Tom Marshall: Chicharito's lack of minutes a worry for Mexico

He's vital for El Tri, but Javier Hernandez's bit part for the Red Devils is a potential problem for Mexican fans.

Is Chicharito’s club situation at Manchester United good or bad for El Tri?

There has been an ongoing debate for some time now about striker Javier “Chicharito Hernandez’s situation at club side Manchester United that is worth bringing up ahead of Mexico’s crucial World Cup qualifiers against Honduras and the United States.

The fact is that Mexico’s number one forward has only played 63 minutes of soccer in March for the Red Devils, has only featured in three Premier League games in 2013 and was notably absent in both of those crucial Champions League games against Real Madrid.

As much as Sir Alex Ferguson heaps praise on the forward at every opportunity and that demanding a move from a club firmly established in the top echelon of European football would be premature, Hernandez’s situation is far from ideal.

This season, it is Manchester native Danny Welbeck that has stormed up the depth chart at Old Trafford ahead of Guadalajara’s finest and Robin Van Persie’s presence has been an unmovable obstacle to more minutes for Chicharito.

Whereas Chicharito watched from the bench in those games against Real Madrid, Welbeck was both starting and impacting the tie. But it wasn’t always that way. In the 2011 Champions League, Chicharito started the final against Barcelona, both quarters against Chelsea and one of the semifinal legs against Schalke.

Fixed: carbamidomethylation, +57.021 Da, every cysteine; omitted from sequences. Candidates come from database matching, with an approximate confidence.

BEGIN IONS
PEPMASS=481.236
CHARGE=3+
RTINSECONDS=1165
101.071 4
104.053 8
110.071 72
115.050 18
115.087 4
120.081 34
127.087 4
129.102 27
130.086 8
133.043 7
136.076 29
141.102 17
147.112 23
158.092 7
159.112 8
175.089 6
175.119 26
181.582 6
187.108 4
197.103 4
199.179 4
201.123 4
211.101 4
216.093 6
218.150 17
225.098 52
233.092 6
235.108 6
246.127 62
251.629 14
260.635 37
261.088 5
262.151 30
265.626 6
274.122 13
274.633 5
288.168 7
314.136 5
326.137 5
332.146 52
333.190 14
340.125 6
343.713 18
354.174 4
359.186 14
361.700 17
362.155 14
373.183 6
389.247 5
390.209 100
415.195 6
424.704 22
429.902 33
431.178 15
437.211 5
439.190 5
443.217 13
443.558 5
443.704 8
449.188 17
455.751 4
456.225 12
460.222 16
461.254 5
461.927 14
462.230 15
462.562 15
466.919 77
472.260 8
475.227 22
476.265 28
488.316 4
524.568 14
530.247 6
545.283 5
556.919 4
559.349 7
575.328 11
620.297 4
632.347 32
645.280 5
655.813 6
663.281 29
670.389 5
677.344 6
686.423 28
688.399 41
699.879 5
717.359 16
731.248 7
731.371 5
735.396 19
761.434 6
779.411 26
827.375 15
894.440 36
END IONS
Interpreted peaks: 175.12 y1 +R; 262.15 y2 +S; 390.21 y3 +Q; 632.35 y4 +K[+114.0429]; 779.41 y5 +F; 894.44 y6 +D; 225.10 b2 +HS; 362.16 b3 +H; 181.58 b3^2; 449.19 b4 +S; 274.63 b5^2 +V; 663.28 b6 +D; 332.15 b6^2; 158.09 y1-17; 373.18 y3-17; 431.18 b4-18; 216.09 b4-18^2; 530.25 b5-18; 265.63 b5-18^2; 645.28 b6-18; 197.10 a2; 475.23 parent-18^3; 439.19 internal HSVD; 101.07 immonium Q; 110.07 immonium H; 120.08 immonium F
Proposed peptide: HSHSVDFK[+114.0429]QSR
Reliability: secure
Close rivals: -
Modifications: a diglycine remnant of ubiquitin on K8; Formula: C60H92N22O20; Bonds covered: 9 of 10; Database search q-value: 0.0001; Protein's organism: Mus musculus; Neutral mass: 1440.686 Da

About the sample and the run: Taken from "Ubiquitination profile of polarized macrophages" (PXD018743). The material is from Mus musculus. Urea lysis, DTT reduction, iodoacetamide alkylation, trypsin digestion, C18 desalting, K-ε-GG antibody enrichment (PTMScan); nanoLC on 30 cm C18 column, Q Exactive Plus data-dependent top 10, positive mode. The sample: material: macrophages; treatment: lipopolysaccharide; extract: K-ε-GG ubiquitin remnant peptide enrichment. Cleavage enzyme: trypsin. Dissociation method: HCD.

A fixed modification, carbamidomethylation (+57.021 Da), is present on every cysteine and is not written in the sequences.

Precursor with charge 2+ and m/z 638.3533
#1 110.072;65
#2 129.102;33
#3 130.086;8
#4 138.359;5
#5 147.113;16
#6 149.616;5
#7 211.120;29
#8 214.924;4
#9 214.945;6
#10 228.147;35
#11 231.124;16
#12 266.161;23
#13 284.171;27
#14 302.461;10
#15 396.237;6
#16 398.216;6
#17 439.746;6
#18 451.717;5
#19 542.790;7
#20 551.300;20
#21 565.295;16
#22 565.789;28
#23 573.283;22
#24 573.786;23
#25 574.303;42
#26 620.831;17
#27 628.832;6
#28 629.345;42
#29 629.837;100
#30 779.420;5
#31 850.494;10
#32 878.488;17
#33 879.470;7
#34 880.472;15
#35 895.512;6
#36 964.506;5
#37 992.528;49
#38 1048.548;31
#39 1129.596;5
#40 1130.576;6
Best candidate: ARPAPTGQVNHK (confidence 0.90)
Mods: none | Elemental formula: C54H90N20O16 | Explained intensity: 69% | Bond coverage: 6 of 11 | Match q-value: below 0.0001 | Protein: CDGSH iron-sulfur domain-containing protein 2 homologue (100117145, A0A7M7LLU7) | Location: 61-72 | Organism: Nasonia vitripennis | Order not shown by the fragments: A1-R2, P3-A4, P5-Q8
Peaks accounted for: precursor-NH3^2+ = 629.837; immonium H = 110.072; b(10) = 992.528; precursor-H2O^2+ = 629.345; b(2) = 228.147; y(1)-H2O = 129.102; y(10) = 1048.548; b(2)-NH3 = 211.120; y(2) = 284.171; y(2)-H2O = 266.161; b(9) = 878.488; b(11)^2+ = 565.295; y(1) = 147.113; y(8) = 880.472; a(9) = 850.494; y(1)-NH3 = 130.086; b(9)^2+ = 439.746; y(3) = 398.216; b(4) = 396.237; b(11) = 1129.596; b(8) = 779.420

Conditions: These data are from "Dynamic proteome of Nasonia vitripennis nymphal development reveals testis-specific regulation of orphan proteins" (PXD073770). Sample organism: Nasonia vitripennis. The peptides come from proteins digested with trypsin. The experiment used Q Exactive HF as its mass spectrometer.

With that in mind, it is difficult to argue that Chicharito has not slipped down the pecking order at Manchester United. 400 of his total 576 minutes of first team action in 2013 have come in the FA Cup. As much as Ferguson has stated the FA Cup is firmly on the agenda this season for United, there’s little doubt it paled in comparison to the Champions League when both were still on the table.

But there are two sides to this Chicharito debate from the Mexico national team point of view.

Would Mexico fans be happy if the player that has 28 goals in 44 appearances at a rate of one every 109 minutes for El Tri was being started by Ferguson twice a week? Combined with the long and difficult trip back over the Atlantic for national team duty, would we see the best of Chicharito for Mexico?

After all, Hernandez is training with top quality players on a daily basis and is still banging in the goals for Manchester United when he has been given the chance. In fact, Hernandez has netted six times in his eight appearances in 2013 at a rate of a goal every 96 minutes.

That considered, it could be argued that having a fresh Chicharito turning up well rested for crucial qualifying matches is a blessing in disguise.

The truth of the debate is probably lies somewhere in between both points of view. No national team coach wants a player showing up that is exhausted from overwork at club level, but having the nation’s star player come into two World Cup qualifiers having played just an hour’s football in the previous three weeks isn’t good either.

If Chicharito continues to get minimal minutes for Manchester United, it will eventually become a major worry for Chepo, if it isn’t already.